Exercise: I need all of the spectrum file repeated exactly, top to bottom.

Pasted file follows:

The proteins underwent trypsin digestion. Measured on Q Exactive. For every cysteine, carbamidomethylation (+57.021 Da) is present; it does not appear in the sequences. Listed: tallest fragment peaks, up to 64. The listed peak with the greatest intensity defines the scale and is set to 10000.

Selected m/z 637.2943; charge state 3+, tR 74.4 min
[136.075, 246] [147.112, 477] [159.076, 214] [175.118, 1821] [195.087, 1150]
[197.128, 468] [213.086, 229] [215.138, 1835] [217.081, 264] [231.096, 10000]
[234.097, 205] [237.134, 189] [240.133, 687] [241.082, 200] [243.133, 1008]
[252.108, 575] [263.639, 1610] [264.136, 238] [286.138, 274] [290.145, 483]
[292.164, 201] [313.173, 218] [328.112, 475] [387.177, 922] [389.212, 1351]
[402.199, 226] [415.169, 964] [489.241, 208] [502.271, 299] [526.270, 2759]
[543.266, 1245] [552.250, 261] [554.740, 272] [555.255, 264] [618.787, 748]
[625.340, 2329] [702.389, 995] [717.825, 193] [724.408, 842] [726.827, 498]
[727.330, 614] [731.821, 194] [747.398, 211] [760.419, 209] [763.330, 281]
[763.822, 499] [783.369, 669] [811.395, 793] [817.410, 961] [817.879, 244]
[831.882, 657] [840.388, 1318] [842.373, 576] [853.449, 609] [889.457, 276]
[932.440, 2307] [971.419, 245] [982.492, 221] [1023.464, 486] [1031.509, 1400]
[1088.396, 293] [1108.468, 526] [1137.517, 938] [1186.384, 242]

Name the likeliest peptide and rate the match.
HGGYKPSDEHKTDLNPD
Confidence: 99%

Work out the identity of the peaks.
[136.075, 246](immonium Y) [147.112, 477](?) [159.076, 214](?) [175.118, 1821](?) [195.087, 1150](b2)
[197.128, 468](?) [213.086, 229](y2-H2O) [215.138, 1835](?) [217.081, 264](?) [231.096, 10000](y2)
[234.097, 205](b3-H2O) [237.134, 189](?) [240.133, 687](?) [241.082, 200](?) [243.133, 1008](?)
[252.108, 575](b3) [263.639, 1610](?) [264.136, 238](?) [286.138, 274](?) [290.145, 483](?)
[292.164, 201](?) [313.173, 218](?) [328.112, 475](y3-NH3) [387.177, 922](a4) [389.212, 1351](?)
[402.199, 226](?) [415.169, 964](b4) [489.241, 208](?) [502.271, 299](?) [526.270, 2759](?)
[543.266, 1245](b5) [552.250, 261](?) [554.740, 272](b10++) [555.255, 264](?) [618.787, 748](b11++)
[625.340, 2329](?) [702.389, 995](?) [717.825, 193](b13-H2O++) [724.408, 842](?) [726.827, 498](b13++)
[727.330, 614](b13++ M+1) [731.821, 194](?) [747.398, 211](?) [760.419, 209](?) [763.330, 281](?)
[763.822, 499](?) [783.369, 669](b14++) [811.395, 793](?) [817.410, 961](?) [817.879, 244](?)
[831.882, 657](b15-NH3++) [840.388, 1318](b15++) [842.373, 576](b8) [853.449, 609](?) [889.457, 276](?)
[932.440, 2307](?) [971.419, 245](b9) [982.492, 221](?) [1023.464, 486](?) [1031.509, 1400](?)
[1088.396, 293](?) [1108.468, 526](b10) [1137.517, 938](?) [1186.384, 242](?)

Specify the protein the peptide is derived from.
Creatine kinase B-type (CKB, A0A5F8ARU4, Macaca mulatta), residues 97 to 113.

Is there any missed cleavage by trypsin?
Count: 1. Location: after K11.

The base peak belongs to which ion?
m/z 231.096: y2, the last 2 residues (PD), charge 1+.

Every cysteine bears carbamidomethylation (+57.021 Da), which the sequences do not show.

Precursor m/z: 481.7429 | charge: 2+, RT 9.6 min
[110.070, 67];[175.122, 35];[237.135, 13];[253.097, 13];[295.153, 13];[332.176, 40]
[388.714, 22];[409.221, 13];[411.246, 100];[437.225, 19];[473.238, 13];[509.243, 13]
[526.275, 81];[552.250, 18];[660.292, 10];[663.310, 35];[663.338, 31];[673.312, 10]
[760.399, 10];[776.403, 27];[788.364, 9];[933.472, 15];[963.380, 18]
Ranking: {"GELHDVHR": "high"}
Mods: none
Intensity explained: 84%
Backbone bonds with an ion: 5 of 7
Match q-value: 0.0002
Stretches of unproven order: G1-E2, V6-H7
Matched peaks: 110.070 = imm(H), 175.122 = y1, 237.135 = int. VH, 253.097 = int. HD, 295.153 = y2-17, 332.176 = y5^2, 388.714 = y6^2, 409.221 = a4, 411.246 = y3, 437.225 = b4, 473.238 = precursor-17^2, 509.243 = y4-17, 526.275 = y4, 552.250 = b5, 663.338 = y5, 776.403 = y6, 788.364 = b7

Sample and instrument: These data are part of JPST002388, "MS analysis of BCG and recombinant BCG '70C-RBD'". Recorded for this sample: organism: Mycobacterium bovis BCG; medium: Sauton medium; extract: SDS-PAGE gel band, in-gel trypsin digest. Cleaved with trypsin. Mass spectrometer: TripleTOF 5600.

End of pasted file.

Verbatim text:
The proteins underwent trypsin digestion. Measured on Q Exactive. For every cysteine, carbamidomethylation (+57.021 Da) is present; it does not appear in the sequences. Listed: tallest fragment peaks, up to 64. The listed peak with the greatest intensity defines the scale and is set to 10000.

Selected m/z 637.2943; charge state 3+, tR 74.4 min
[136.075, 246] [147.112, 477] [159.076, 214] [175.118, 1821] [195.087, 1150]
[197.128, 468] [213.086, 229] [215.138, 1835] [217.081, 264] [231.096, 10000]
[234.097, 205] [237.134, 189] [240.133, 687] [241.082, 200] [243.133, 1008]
[252.108, 575] [263.639, 1610] [264.136, 238] [286.138, 274] [290.145, 483]
[292.164, 201] [313.173, 218] [328.112, 475] [387.177, 922] [389.212, 1351]
[402.199, 226] [415.169, 964] [489.241, 208] [502.271, 299] [526.270, 2759]
[543.266, 1245] [552.250, 261] [554.740, 272] [555.255, 264] [618.787, 748]
[625.340, 2329] [702.389, 995] [717.825, 193] [724.408, 842] [726.827, 498]
[727.330, 614] [731.821, 194] [747.398, 211] [760.419, 209] [763.330, 281]
[763.822, 499] [783.369, 669] [811.395, 793] [817.410, 961] [817.879, 244]
[831.882, 657] [840.388, 1318] [842.373, 576] [853.449, 609] [889.457, 276]
[932.440, 2307] [971.419, 245] [982.492, 221] [1023.464, 486] [1031.509, 1400]
[1088.396, 293] [1108.468, 526] [1137.517, 938] [1186.384, 242]

Name the likeliest peptide and rate the match.
HGGYKPSDEHKTDLNPD
Confidence: 99%

Work out the identity of the peaks.
[136.075, 246](immonium Y) [147.112, 477](?) [159.076, 214](?) [175.118, 1821](?) [195.087, 1150](b2)
[197.128, 468](?) [213.086, 229](y2-H2O) [215.138, 1835](?) [217.081, 264](?) [231.096, 10000](y2)
[234.097, 205](b3-H2O) [237.134, 189](?) [240.133, 687](?) [241.082, 200](?) [243.133, 1008](?)
[252.108, 575](b3) [263.639, 1610](?) [264.136, 238](?) [286.138, 274](?) [290.145, 483](?)
[292.164, 201](?) [313.173, 218](?) [328.112, 475](y3-NH3) [387.177, 922](a4) [389.212, 1351](?)
[402.199, 226](?) [415.169, 964](b4) [489.241, 208](?) [502.271, 299](?) [526.270, 2759](?)
[543.266, 1245](b5) [552.250, 261](?) [554.740, 272](b10++) [555.255, 264](?) [618.787, 748](b11++)
[625.340, 2329](?) [702.389, 995](?) [717.825, 193](b13-H2O++) [724.408, 842](?) [726.827, 498](b13++)
[727.330, 614](b13++ M+1) [731.821, 194](?) [747.398, 211](?) [760.419, 209](?) [763.330, 281](?)
[763.822, 499](?) [783.369, 669](b14++) [811.395, 793](?) [817.410, 961](?) [817.879, 244](?)
[831.882, 657](b15-NH3++) [840.388, 1318](b15++) [842.373, 576](b8) [853.449, 609](?) [889.457, 276](?)
[932.440, 2307](?) [971.419, 245](b9) [982.492, 221](?) [1023.464, 486](?) [1031.509, 1400](?)
[1088.396, 293](?) [1108.468, 526](b10) [1137.517, 938](?) [1186.384, 242](?)

Specify the protein the peptide is derived from.
Creatine kinase B-type (CKB, A0A5F8ARU4, Macaca mulatta), residues 97 to 113.

Is there any missed cleavage by trypsin?
Count: 1. Location: after K11.

The base peak belongs to which ion?
m/z 231.096: y2, the last 2 residues (PD), charge 1+.

Every cysteine bears carbamidomethylation (+57.021 Da), which the sequences do not show.

Precursor m/z: 481.7429 | charge: 2+, RT 9.6 min
[110.070, 67];[175.122, 35];[237.135, 13];[253.097, 13];[295.153, 13];[332.176, 40]
[388.714, 22];[409.221, 13];[411.246, 100];[437.225, 19];[473.238, 13];[509.243, 13]
[526.275, 81];[552.250, 18];[660.292, 10];[663.310, 35];[663.338, 31];[673.312, 10]
[760.399, 10];[776.403, 27];[788.364, 9];[933.472, 15];[963.380, 18]
Ranking: {"GELHDVHR": "high"}
Mods: none
Intensity explained: 84%
Backbone bonds with an ion: 5 of 7
Match q-value: 0.0002
Stretches of unproven order: G1-E2, V6-H7
Matched peaks: 110.070 = imm(H), 175.122 = y1, 237.135 = int. VH, 253.097 = int. HD, 295.153 = y2-17, 332.176 = y5^2, 388.714 = y6^2, 409.221 = a4, 411.246 = y3, 437.225 = b4, 473.238 = precursor-17^2, 509.243 = y4-17, 526.275 = y4, 552.250 = b5, 663.338 = y5, 776.403 = y6, 788.364 = b7

Sample and instrument: These data are part of JPST002388, "MS analysis of BCG and recombinant BCG '70C-RBD'". Recorded for this sample: organism: Mycobacterium bovis BCG; medium: Sauton medium; extract: SDS-PAGE gel band, in-gel trypsin digest. Cleaved with trypsin. Mass spectrometer: TripleTOF 5600.